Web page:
A 19th century engineer named Gustav Robert Kirchhoff explained the relationship between voltage and resistance in a circuit. Kirchhoff’s Voltage Law explains that within an electrical circuit, the sum of the voltages around the closed loop of the circuit is zero.
In a direct current circuit, the electrical current through the circuit flows in one direction, and is of the same amperage throughout the circuit. Therefore, as the electrical current flows through the circuit, the voltage will differ depending upon where voltage is measured within that circuit.
To divide the voltage coming from a DC power supply (such as converting from 12 Volts to 6 Volts) and still comply with Kirchhoff’s Voltage Law, you would have to construct a voltage divider within the circuit. This can be done using two resistors of equal resistive value.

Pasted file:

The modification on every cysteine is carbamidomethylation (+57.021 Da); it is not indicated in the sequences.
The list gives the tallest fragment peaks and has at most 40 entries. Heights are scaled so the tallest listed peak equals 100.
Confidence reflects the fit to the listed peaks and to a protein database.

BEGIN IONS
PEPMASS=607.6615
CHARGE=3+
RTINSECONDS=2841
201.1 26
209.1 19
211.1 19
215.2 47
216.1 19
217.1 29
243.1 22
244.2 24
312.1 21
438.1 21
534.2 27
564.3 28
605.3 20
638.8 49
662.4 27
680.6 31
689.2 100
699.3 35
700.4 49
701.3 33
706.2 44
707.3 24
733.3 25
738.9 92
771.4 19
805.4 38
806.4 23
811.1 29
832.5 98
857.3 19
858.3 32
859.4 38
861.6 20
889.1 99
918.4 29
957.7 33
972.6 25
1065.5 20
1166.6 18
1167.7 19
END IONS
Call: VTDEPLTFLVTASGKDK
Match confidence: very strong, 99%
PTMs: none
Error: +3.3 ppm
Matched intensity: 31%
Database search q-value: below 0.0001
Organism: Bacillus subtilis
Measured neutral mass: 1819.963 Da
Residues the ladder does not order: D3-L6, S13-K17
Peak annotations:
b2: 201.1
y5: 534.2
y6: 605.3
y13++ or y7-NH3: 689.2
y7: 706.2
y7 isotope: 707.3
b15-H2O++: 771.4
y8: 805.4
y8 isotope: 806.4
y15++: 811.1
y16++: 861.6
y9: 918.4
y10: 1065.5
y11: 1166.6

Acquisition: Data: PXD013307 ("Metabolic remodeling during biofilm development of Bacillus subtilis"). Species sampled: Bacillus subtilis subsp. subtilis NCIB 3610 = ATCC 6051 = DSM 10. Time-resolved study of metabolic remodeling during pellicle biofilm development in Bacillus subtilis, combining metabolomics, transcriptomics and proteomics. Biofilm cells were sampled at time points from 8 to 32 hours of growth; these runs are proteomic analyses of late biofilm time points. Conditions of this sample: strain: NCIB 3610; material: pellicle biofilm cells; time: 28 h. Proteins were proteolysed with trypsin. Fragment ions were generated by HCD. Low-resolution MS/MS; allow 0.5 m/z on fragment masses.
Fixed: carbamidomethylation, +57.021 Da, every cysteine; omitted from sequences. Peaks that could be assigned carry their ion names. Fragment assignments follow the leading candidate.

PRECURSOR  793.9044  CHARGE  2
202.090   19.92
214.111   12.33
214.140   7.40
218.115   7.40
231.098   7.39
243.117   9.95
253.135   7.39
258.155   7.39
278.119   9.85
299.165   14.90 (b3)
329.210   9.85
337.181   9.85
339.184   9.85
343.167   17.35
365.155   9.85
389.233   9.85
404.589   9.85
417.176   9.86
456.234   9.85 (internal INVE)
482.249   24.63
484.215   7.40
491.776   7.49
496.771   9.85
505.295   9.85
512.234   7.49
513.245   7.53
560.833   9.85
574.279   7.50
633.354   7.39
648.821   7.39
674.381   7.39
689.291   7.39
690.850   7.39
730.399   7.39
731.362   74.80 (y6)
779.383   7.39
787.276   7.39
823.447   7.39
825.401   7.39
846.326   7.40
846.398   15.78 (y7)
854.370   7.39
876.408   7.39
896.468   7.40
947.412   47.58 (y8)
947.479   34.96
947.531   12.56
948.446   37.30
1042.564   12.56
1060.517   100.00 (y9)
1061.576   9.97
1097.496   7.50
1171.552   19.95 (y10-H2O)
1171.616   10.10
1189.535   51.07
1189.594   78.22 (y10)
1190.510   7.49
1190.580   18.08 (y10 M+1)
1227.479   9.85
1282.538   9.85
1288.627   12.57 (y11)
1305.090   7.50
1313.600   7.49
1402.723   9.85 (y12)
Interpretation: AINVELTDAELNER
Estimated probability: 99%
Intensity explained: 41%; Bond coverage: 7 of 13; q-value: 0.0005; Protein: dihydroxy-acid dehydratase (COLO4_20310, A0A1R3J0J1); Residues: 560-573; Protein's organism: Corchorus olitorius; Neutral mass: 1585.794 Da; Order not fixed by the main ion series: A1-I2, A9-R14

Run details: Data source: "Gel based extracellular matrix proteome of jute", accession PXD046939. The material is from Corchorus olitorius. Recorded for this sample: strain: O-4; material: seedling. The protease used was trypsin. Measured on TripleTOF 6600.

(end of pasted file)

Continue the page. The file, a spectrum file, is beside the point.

Using the electrical pliers, twist one of the leads from the first resistor together with one of the leads from the second resistor.
Attach the free lead from the first resistor to the positive terminal on the power supply. Attach the free lead from the second resistor to the negative terminal on the power supply.
Turn on the power supply. Turn on the digital multimeter, and set the measurement scale to “Volts DC.”
Attach the black (negative) multimeter probe to the negative terminal on the power supply. Attach the red (positive) multimeter probe to the electrical joint between the resistors. Read the multimeter display; the voltage differential will be 6V DC.